Tall Old Elm Trees at the Bottom of the Garden

by Charles Dickens, The Personal History of David Copperfield

The evening wind made such a disturbance just now,
among some tall old elm-trees at the bottom of the garden,
that neither my mother nor Miss Betsey could forbear glancing that way.

As the elms bent to one another,
like giants who were whispering secrets,
and after a few seconds of such repose, fell into a violent flurry,
tossing their wild arms about,
as if their late confidences were really too wicked for their peace of mind.






Today is the birthday of the English Victorian era author and social critic Charles Dickens, born on this day, February 7, 1812.

Charles Dickens' personal garden was called Gad's Hill Place. Every day, Charles Dickens cultivated the habit of walking the circuit of his gardens at Gad's Hill Place before writing his stories.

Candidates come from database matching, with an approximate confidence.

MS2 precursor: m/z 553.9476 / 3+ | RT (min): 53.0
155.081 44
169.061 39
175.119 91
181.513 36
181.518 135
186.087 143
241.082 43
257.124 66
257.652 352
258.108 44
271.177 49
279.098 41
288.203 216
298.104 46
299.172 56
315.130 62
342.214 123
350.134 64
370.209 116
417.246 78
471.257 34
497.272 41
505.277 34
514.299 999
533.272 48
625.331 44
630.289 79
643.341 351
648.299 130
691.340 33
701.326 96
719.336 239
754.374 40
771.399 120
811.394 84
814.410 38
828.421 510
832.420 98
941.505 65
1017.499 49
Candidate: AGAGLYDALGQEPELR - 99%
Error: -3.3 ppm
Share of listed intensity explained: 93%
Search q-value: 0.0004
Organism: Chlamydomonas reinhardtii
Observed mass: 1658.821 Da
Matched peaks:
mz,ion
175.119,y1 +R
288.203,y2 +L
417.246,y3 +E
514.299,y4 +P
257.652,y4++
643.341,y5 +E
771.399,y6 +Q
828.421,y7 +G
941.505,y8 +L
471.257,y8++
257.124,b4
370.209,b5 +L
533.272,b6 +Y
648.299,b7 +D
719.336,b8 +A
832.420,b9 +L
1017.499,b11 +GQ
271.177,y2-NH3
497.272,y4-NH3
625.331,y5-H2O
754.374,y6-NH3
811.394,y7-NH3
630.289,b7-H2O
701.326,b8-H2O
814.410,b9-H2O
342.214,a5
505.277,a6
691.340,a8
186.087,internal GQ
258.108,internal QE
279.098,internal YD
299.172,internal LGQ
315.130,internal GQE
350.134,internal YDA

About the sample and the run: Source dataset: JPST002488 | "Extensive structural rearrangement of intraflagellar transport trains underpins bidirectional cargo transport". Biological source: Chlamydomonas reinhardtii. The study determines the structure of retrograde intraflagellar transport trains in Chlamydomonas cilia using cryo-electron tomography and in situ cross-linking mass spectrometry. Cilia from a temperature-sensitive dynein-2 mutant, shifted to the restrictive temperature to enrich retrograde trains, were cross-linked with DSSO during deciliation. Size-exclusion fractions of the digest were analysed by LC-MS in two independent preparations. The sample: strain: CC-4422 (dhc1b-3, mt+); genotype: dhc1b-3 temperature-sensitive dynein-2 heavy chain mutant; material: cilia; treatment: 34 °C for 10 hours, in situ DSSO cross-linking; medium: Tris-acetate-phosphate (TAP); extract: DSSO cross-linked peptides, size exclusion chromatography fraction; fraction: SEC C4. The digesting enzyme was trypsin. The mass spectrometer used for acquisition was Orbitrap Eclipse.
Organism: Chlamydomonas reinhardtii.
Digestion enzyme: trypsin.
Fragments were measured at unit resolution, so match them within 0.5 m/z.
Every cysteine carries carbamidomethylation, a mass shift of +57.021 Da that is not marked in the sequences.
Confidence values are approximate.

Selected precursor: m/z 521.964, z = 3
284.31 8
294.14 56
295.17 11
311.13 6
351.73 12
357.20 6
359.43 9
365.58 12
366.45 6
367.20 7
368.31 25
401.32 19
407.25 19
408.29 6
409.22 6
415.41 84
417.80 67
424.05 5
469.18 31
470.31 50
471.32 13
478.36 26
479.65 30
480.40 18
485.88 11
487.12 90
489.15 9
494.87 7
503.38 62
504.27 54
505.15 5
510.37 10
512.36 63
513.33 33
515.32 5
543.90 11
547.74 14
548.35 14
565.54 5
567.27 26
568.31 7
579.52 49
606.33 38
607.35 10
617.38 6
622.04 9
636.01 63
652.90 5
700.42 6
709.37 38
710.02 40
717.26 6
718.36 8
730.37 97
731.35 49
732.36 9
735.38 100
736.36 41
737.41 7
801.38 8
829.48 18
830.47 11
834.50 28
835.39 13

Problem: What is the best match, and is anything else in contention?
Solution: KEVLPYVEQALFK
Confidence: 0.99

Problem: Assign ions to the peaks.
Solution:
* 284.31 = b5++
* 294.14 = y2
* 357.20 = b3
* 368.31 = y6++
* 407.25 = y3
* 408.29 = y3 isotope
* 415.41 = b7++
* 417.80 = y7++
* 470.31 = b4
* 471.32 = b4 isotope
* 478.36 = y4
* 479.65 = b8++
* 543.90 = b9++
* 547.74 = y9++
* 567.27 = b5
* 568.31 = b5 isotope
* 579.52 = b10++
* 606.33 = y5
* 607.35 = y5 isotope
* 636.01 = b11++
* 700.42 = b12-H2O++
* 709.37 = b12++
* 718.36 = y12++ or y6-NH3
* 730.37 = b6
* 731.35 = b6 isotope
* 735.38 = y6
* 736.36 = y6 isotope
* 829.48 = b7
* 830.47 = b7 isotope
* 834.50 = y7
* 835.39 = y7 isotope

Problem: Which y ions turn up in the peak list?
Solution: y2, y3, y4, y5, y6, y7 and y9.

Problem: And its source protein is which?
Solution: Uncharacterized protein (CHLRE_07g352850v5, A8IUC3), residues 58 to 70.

We know from his oldest daughter Mamie that Dickens's favorite flower was the Mrs. Pollock geranium - a tricolor variety that dates back to 1858. The Mrs. Pollock geranium was bred by the Scottish gardener and hybridist Peter Grieve. It's considered a classic geranium with sharply lobed leaves that sport three colors: brick red, gold, and grass green.

You've heard the saying, "not your grandmother's geranium"? Well, Mrs. Pollock could very well have been your second or third great grandmother's geranium. Dickens loved to wear geraniums in his buttonhole - and he had a steady supply. He grew them into large beds at gad's Hill, and he also grew them in his conservatory.

As featured on
The Daily Gardener podcast:

Words inspired by the garden are the sweetest, most beautiful words of all.
Tall Old Elm Trees at the Bottom of the Garden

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